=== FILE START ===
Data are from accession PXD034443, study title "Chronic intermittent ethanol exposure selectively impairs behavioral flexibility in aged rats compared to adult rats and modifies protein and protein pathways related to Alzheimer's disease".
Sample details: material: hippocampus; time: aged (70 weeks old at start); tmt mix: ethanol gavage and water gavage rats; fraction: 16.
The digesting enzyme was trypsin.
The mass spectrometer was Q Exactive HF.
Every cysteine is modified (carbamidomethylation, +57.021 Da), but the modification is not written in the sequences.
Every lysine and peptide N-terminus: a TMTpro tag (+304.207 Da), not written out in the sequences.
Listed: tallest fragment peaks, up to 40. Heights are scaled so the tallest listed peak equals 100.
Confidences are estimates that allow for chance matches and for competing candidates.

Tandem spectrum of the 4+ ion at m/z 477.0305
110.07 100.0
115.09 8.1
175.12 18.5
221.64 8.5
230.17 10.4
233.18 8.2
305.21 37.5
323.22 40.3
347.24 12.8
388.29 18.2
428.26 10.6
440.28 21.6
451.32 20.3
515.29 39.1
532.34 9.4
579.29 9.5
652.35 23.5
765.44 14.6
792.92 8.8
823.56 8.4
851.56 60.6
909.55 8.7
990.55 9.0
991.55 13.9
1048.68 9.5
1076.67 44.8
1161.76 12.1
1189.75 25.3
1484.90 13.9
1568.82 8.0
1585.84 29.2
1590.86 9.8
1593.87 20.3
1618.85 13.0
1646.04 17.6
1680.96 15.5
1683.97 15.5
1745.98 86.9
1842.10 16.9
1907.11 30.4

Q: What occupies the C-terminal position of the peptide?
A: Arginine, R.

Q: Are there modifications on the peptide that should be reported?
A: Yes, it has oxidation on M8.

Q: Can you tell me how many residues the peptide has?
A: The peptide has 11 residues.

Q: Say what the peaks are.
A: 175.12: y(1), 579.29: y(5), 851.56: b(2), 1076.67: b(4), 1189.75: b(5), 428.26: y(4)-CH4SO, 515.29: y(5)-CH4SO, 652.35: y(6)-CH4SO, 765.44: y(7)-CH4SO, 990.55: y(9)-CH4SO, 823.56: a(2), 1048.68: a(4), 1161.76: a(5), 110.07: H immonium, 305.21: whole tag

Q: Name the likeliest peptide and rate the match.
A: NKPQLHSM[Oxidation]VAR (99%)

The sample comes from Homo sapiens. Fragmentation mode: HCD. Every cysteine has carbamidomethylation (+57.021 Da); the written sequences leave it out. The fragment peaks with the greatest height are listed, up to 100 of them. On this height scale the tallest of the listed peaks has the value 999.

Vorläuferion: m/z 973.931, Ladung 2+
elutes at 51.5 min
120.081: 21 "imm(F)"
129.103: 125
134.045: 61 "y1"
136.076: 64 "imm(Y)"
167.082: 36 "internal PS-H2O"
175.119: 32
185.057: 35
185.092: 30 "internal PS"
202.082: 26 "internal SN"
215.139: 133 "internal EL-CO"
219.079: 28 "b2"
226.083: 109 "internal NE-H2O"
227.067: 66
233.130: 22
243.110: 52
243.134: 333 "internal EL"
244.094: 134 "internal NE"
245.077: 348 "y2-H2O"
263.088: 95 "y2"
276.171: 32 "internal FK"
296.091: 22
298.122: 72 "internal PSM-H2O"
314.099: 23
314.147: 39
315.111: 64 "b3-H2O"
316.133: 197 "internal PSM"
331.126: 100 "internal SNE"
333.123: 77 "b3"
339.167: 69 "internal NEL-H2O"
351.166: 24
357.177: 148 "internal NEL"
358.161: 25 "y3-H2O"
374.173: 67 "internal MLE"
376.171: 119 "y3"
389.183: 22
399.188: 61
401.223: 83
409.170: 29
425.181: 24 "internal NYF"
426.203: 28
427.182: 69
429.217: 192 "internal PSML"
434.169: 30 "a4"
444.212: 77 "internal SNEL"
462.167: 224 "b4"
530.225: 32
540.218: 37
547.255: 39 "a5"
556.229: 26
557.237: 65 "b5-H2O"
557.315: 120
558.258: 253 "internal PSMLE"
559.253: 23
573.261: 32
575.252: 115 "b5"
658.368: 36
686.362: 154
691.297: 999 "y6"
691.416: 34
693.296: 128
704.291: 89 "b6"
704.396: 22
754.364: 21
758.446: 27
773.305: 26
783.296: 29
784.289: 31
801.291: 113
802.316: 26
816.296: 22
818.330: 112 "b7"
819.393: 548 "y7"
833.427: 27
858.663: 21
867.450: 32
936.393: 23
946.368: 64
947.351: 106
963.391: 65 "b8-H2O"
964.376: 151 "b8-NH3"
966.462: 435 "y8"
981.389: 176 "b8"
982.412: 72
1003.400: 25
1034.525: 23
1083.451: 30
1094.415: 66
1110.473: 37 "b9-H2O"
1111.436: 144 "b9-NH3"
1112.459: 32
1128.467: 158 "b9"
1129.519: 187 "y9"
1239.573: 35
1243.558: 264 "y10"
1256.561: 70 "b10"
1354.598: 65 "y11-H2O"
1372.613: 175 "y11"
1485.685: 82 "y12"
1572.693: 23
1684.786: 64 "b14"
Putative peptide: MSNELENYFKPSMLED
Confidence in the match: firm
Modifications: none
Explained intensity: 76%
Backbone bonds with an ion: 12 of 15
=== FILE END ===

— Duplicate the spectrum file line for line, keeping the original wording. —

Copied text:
Data are from accession PXD034443, study title "Chronic intermittent ethanol exposure selectively impairs behavioral flexibility in aged rats compared to adult rats and modifies protein and protein pathways related to Alzheimer's disease".
Sample details: material: hippocampus; time: aged (70 weeks old at start); tmt mix: ethanol gavage and water gavage rats; fraction: 16.
The digesting enzyme was trypsin.
The mass spectrometer was Q Exactive HF.
Every cysteine is modified (carbamidomethylation, +57.021 Da), but the modification is not written in the sequences.
Every lysine and peptide N-terminus: a TMTpro tag (+304.207 Da), not written out in the sequences.
Listed: tallest fragment peaks, up to 40. Heights are scaled so the tallest listed peak equals 100.
Confidences are estimates that allow for chance matches and for competing candidates.

Tandem spectrum of the 4+ ion at m/z 477.0305
110.07 100.0
115.09 8.1
175.12 18.5
221.64 8.5
230.17 10.4
233.18 8.2
305.21 37.5
323.22 40.3
347.24 12.8
388.29 18.2
428.26 10.6
440.28 21.6
451.32 20.3
515.29 39.1
532.34 9.4
579.29 9.5
652.35 23.5
765.44 14.6
792.92 8.8
823.56 8.4
851.56 60.6
909.55 8.7
990.55 9.0
991.55 13.9
1048.68 9.5
1076.67 44.8
1161.76 12.1
1189.75 25.3
1484.90 13.9
1568.82 8.0
1585.84 29.2
1590.86 9.8
1593.87 20.3
1618.85 13.0
1646.04 17.6
1680.96 15.5
1683.97 15.5
1745.98 86.9
1842.10 16.9
1907.11 30.4

Q: What occupies the C-terminal position of the peptide?
A: Arginine, R.

Q: Are there modifications on the peptide that should be reported?
A: Yes, it has oxidation on M8.

Q: Can you tell me how many residues the peptide has?
A: The peptide has 11 residues.

Q: Say what the peaks are.
A: 175.12: y(1), 579.29: y(5), 851.56: b(2), 1076.67: b(4), 1189.75: b(5), 428.26: y(4)-CH4SO, 515.29: y(5)-CH4SO, 652.35: y(6)-CH4SO, 765.44: y(7)-CH4SO, 990.55: y(9)-CH4SO, 823.56: a(2), 1048.68: a(4), 1161.76: a(5), 110.07: H immonium, 305.21: whole tag

Q: Name the likeliest peptide and rate the match.
A: NKPQLHSM[Oxidation]VAR (99%)

The sample comes from Homo sapiens. Fragmentation mode: HCD. Every cysteine has carbamidomethylation (+57.021 Da); the written sequences leave it out. The fragment peaks with the greatest height are listed, up to 100 of them. On this height scale the tallest of the listed peaks has the value 999.

Vorläuferion: m/z 973.931, Ladung 2+
elutes at 51.5 min
120.081: 21 "imm(F)"
129.103: 125
134.045: 61 "y1"
136.076: 64 "imm(Y)"
167.082: 36 "internal PS-H2O"
175.119: 32
185.057: 35
185.092: 30 "internal PS"
202.082: 26 "internal SN"
215.139: 133 "internal EL-CO"
219.079: 28 "b2"
226.083: 109 "internal NE-H2O"
227.067: 66
233.130: 22
243.110: 52
243.134: 333 "internal EL"
244.094: 134 "internal NE"
245.077: 348 "y2-H2O"
263.088: 95 "y2"
276.171: 32 "internal FK"
296.091: 22
298.122: 72 "internal PSM-H2O"
314.099: 23
314.147: 39
315.111: 64 "b3-H2O"
316.133: 197 "internal PSM"
331.126: 100 "internal SNE"
333.123: 77 "b3"
339.167: 69 "internal NEL-H2O"
351.166: 24
357.177: 148 "internal NEL"
358.161: 25 "y3-H2O"
374.173: 67 "internal MLE"
376.171: 119 "y3"
389.183: 22
399.188: 61
401.223: 83
409.170: 29
425.181: 24 "internal NYF"
426.203: 28
427.182: 69
429.217: 192 "internal PSML"
434.169: 30 "a4"
444.212: 77 "internal SNEL"
462.167: 224 "b4"
530.225: 32
540.218: 37
547.255: 39 "a5"
556.229: 26
557.237: 65 "b5-H2O"
557.315: 120
558.258: 253 "internal PSMLE"
559.253: 23
573.261: 32
575.252: 115 "b5"
658.368: 36
686.362: 154
691.297: 999 "y6"
691.416: 34
693.296: 128
704.291: 89 "b6"
704.396: 22
754.364: 21
758.446: 27
773.305: 26
783.296: 29
784.289: 31
801.291: 113
802.316: 26
816.296: 22
818.330: 112 "b7"
819.393: 548 "y7"
833.427: 27
858.663: 21
867.450: 32
936.393: 23
946.368: 64
947.351: 106
963.391: 65 "b8-H2O"
964.376: 151 "b8-NH3"
966.462: 435 "y8"
981.389: 176 "b8"
982.412: 72
1003.400: 25
1034.525: 23
1083.451: 30
1094.415: 66
1110.473: 37 "b9-H2O"
1111.436: 144 "b9-NH3"
1112.459: 32
1128.467: 158 "b9"
1129.519: 187 "y9"
1239.573: 35
1243.558: 264 "y10"
1256.561: 70 "b10"
1354.598: 65 "y11-H2O"
1372.613: 175 "y11"
1485.685: 82 "y12"
1572.693: 23
1684.786: 64 "b14"
Putative peptide: MSNELENYFKPSMLED
Confidence in the match: firm
Modifications: none
Explained intensity: 76%
Backbone bonds with an ion: 12 of 15